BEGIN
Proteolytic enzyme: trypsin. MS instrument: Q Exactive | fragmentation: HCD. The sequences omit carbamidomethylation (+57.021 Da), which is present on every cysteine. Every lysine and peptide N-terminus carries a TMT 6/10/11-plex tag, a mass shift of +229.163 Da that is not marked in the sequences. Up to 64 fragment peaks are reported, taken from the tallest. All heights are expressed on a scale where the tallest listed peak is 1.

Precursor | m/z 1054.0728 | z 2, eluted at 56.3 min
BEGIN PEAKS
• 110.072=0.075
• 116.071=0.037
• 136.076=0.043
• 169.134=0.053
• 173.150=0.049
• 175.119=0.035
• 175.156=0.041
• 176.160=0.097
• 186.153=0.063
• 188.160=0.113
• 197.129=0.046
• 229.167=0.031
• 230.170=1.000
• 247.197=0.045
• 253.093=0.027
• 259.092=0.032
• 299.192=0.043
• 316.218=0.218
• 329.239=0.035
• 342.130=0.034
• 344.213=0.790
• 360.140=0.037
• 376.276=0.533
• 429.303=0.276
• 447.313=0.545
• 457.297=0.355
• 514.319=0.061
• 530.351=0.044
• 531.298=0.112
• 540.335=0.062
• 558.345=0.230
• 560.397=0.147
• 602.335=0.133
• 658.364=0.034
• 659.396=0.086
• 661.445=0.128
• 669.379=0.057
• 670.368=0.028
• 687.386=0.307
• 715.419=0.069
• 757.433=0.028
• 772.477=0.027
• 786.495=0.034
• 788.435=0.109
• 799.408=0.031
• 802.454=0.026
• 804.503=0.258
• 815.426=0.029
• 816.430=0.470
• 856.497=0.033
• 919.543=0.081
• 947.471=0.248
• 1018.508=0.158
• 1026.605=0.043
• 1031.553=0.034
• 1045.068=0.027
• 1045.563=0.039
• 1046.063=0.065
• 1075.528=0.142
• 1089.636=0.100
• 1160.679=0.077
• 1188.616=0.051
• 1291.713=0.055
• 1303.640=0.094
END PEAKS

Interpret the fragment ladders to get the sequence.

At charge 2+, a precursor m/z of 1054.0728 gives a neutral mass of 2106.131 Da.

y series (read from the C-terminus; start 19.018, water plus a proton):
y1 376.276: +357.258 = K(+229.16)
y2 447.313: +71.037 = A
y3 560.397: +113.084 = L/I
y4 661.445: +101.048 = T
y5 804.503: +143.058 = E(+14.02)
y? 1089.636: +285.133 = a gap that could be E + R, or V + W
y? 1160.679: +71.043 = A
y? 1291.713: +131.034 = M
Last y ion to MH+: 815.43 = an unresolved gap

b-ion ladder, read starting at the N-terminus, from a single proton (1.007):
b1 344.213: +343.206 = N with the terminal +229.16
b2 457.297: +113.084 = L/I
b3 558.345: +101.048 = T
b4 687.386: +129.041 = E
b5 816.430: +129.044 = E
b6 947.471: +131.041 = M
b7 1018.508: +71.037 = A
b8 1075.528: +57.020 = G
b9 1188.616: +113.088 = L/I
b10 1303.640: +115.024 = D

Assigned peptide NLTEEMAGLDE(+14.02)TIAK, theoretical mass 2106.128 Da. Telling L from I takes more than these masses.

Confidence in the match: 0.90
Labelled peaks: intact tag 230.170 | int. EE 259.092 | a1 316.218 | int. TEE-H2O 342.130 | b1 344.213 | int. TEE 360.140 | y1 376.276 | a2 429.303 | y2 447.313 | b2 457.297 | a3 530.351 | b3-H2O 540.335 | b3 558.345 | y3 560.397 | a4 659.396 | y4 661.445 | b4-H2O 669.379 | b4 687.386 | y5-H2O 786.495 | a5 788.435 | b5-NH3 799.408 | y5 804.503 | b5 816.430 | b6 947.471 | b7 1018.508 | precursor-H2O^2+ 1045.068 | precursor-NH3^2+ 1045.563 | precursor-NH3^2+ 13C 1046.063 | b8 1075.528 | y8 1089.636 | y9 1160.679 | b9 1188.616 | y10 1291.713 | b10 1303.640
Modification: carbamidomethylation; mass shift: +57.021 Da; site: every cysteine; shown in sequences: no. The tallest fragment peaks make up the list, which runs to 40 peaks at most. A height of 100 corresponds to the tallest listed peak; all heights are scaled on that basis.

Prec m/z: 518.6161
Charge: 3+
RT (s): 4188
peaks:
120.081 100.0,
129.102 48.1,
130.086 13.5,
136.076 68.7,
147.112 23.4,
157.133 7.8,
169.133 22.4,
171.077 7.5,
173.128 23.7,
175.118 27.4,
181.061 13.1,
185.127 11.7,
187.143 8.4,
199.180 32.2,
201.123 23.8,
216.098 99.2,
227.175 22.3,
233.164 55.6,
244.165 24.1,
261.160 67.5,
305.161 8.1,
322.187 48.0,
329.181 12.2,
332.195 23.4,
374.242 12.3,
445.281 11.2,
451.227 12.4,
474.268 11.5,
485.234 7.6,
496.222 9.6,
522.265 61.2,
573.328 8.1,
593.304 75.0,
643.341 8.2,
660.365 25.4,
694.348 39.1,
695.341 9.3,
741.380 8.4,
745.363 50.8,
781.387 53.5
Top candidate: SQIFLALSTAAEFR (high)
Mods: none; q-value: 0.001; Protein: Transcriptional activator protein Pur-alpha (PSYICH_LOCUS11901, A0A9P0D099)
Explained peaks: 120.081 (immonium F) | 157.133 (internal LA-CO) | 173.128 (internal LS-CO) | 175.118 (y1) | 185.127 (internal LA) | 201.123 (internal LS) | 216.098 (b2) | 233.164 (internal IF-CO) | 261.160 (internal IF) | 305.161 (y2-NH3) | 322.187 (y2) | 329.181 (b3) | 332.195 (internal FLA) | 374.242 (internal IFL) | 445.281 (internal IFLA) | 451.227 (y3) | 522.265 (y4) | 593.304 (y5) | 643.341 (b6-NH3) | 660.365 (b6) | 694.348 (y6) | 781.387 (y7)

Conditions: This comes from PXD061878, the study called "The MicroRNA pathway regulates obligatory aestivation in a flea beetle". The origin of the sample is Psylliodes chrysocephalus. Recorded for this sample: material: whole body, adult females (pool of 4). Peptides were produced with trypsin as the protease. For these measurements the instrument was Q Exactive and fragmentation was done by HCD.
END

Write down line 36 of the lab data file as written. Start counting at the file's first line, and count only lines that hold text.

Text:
• 602.335=0.133